What the SEC’s No-Action Letter Means for M&A Brokers

Axial | March 25, 2014 Expert

On January 31, 2014, the Securities and Exchange Commission issued a no-action letter, providing “M&A Brokers” relief from broker-dealer registration requirements in limited circumstances.

In other words, the SEC will not recommend enforcement action against unregistered brokers that facilitate a securities transaction, involving the transfer of control of a privately-held company “to a buyer that will actively operate the company,” as long as certain conditions are met.

The no-action letter brings clarity and legitimacy to an industry and profession long hampered by uncertainty and impractical interpretive guidance – finally, making clear the activities in which unregistered brokers may engage in.

To bypass the registration, M&A brokers must abide by a certain set of conditions. One of the most critical conditions is that the buyer(s) “will, upon completion of the M&A Transaction, control and actively operate the company or the business conducted with the assets of the business.”

Accordingly, M&A Brokers must evaluate each transaction on this two-part test – does the buyer have control, and is that exercised through active management of the company?  The SEC provides further guidance – control is presumed if the buyer “has the right to vote 25% or more of a class of voting securities.”

As long as these conditions are met, unregistered brokers may:

  • represent both buyers and sellers of private companies

  • advertise the business

  • negotiate the transaction, and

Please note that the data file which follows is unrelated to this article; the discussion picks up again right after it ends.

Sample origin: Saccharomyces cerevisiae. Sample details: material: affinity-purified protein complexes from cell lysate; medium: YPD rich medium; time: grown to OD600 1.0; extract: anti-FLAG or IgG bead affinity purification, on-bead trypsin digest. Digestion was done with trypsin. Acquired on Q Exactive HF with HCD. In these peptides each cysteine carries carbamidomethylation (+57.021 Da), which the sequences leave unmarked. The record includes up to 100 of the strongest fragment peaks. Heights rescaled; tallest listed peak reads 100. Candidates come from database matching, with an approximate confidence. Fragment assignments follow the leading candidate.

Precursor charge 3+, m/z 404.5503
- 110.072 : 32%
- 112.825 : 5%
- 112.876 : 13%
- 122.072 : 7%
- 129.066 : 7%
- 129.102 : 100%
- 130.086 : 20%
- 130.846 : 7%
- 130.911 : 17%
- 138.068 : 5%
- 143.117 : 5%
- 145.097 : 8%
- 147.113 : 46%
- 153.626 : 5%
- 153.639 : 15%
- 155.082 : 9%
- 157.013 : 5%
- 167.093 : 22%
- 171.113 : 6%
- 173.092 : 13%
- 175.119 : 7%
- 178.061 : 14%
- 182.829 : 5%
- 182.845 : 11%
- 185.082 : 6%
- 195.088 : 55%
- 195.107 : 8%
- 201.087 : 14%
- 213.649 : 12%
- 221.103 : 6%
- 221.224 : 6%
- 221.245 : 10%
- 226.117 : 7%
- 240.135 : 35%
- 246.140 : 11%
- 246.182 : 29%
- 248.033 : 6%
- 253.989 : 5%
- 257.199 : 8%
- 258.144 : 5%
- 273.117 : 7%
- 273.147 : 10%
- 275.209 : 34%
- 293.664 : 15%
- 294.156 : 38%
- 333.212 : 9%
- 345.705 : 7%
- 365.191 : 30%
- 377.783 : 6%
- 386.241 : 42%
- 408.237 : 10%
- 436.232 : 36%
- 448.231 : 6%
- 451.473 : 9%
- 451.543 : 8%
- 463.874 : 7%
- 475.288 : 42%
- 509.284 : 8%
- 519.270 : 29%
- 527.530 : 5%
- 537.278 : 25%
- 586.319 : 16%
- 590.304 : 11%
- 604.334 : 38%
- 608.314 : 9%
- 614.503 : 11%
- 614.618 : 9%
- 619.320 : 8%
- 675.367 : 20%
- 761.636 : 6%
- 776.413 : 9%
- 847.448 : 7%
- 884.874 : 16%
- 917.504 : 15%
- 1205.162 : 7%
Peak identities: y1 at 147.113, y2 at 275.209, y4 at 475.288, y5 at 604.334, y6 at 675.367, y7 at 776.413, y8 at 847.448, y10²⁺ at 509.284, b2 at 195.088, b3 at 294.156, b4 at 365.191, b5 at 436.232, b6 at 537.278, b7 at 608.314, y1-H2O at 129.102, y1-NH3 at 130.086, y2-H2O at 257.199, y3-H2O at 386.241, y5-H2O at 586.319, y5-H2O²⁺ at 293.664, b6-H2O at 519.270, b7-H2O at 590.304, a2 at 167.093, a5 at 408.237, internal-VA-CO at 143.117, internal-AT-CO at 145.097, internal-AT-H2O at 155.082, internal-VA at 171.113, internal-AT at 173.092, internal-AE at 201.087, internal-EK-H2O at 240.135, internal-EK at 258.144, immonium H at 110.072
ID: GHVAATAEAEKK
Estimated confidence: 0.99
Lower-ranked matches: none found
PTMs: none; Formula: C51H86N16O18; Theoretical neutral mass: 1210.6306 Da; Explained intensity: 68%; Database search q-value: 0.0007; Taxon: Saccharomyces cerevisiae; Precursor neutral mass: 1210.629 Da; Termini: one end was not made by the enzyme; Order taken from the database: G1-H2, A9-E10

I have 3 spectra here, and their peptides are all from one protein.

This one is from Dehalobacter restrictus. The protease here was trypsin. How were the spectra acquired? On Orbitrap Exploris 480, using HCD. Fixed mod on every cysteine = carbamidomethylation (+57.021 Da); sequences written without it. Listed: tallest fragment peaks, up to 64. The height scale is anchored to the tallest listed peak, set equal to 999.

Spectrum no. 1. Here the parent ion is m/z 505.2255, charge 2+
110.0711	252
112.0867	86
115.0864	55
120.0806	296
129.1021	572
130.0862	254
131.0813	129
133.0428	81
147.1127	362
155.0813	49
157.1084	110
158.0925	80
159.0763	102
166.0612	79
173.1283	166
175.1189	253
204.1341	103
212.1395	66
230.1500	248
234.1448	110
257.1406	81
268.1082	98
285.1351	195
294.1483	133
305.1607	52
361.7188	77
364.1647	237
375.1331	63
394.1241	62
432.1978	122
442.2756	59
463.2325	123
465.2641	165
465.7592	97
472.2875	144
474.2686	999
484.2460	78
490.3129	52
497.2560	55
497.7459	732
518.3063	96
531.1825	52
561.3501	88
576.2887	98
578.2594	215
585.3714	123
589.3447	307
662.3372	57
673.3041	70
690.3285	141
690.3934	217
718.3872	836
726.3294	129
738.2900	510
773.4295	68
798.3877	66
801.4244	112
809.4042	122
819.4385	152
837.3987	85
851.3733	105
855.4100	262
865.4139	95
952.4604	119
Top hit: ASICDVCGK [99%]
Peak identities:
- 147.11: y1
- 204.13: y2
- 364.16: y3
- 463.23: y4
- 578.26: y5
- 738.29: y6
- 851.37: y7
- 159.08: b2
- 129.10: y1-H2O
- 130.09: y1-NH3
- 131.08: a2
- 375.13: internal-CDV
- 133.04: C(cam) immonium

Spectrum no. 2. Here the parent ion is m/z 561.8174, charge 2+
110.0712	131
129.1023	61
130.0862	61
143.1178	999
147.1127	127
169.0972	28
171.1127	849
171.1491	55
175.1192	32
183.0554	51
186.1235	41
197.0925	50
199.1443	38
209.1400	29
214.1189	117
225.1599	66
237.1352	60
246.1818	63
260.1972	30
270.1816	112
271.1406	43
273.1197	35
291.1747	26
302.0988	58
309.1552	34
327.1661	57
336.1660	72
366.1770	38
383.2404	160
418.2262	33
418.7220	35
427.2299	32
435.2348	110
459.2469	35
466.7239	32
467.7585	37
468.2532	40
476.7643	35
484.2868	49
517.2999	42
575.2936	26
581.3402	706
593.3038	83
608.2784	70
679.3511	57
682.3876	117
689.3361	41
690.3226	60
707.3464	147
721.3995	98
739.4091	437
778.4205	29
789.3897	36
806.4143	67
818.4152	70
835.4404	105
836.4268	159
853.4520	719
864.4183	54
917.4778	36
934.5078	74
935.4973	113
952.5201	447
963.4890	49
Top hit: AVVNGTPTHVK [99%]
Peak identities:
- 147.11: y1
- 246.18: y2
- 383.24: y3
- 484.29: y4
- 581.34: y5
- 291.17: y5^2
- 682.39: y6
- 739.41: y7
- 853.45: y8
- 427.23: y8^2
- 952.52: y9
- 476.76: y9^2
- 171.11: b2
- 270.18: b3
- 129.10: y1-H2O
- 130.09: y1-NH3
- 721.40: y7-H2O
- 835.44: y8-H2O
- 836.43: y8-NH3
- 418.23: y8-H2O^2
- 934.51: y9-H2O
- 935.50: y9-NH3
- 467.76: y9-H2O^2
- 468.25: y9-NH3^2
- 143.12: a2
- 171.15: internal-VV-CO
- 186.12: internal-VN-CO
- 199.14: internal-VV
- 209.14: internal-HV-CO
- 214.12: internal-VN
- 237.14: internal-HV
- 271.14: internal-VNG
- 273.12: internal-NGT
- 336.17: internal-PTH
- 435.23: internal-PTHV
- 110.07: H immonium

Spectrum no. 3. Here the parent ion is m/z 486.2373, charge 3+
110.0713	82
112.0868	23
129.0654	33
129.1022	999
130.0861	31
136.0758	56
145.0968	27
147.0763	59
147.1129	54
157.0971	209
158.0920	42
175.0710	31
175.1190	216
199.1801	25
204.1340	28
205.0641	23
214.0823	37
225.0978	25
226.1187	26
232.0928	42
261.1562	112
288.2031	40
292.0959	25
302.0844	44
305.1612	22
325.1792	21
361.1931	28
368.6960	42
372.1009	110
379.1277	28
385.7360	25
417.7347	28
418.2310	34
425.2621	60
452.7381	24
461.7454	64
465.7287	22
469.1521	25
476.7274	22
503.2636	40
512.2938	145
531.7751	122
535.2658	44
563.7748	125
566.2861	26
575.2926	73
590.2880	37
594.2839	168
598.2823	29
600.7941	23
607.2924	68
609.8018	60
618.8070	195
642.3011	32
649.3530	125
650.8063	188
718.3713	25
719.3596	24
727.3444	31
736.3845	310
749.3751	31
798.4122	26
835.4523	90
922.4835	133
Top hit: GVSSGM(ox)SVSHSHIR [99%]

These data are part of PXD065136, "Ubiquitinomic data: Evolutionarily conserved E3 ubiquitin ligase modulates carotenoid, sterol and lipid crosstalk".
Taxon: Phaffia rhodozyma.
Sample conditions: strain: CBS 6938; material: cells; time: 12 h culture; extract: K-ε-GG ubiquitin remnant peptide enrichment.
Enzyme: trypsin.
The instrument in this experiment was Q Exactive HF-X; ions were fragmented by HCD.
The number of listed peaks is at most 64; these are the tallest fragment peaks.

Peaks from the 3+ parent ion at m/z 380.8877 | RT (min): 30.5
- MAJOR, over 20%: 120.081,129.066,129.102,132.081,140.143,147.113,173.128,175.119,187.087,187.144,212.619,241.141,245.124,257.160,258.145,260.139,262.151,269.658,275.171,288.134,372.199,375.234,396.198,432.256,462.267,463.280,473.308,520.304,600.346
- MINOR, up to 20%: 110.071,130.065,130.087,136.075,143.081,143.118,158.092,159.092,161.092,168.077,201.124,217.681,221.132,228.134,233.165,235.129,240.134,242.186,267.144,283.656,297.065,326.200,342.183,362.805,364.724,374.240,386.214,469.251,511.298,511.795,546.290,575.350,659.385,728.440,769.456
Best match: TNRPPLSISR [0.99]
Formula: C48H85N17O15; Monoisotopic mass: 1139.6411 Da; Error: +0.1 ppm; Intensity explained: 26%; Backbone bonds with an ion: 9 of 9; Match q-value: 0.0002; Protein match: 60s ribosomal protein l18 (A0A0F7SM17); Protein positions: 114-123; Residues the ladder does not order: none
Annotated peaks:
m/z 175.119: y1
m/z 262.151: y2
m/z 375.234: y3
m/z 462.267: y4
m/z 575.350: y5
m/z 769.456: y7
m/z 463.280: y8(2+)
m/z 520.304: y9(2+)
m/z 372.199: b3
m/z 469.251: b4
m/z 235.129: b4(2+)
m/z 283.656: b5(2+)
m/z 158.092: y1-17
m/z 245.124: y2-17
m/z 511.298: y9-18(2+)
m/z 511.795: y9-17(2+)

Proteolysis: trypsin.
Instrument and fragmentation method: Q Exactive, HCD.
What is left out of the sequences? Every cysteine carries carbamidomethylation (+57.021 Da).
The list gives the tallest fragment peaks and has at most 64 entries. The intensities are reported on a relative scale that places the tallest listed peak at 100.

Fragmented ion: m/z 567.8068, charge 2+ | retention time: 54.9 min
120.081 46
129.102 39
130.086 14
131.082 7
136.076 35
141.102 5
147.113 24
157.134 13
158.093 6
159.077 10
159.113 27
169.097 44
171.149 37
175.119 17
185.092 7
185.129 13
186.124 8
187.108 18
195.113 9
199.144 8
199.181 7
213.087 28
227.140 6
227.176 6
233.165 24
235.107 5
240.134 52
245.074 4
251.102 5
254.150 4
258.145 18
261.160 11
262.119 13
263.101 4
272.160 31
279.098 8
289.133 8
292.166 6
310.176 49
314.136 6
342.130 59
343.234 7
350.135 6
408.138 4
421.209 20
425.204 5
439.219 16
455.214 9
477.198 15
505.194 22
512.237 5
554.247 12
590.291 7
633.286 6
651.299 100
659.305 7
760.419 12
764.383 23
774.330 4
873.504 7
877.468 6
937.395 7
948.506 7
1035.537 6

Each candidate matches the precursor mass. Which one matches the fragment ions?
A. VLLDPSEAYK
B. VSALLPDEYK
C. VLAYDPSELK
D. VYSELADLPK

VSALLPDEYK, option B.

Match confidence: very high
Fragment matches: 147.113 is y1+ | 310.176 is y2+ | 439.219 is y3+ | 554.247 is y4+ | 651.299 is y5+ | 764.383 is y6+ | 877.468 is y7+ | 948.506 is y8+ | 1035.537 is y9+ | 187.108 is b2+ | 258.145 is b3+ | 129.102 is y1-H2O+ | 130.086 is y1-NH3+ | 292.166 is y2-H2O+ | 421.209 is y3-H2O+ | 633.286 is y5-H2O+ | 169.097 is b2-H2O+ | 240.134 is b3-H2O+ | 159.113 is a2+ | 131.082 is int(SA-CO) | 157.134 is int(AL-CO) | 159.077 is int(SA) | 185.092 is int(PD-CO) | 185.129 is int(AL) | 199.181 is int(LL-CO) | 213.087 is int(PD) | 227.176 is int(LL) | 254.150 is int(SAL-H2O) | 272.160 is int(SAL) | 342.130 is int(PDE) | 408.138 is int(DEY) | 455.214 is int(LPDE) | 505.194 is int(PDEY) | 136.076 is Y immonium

• receive transaction-based compensation without any limitation as to the size of the transaction.

This emphasis on control and active owners underscores the intent of the SEC’s no-action letter – to offer relief when a buyer is not a passive investor and in need of the protection broker-dealer registration is intended to provide.  Active owners will protect themselves by learning about the target through due diligence, and, therefore, are not as susceptible to questionable solicitation tactics and conflicts of interest that originally created the regulation.

The SEC’s no–action letter also represents a shifting mindset that may serve as a harbinger of things to come in private M&A securities regulation.  First, it is an acknowledgment by the SEC that not all securities transactions are created equal, and neither are all intermediaries.  Different protections are required along the spectrum of financial transactions, especially when different financial players are involved.  Second, it marks a move away from the SEC’s historical focus on transaction-based compensation as the hallmark indicator of broker registration.

Together, there is a reasonable basis to believe the SEC might provide future relief from broker-dealer registration for private equity fund sponsors that receive transaction-based fees for facilitating securities transactions for their portfolio companies.

Such a relief from the costly registration requirements should bolster middle market and lower-middle market M&A.  Eliminating these costs, historically passed onto buyers and sellers of companies, will unlock value in transactions and promote a more efficient flow of capital. And, an increase in compliance will decrease the legal risks associated with unregistered brokers illegally facilitating securities transactions.

In the meantime, on Capitol Hill, the United States Congress is having a conversation about simplifying registration requirements for M&A Brokers.  On January 14, 2014, the House unanimously passed H.R. 2274 to amend the Securities Exchange Act of 1934, and the same version of that bill is now in the Senate Banking, Housing, and Urban Affairs Committee.

The SEC interprets the laws of Congress, and until a bill is passed into law, the no-action letter serves as interpretive guidance, effectively granting M&A Brokers relief from broker-dealer registration, subject to the conditions therein.

It is important to note, that M&A Brokers should proceed with caution – relief is transaction-based and state regulations will still apply.

Disclaimer: The views of the author should not be construed as legal advice. 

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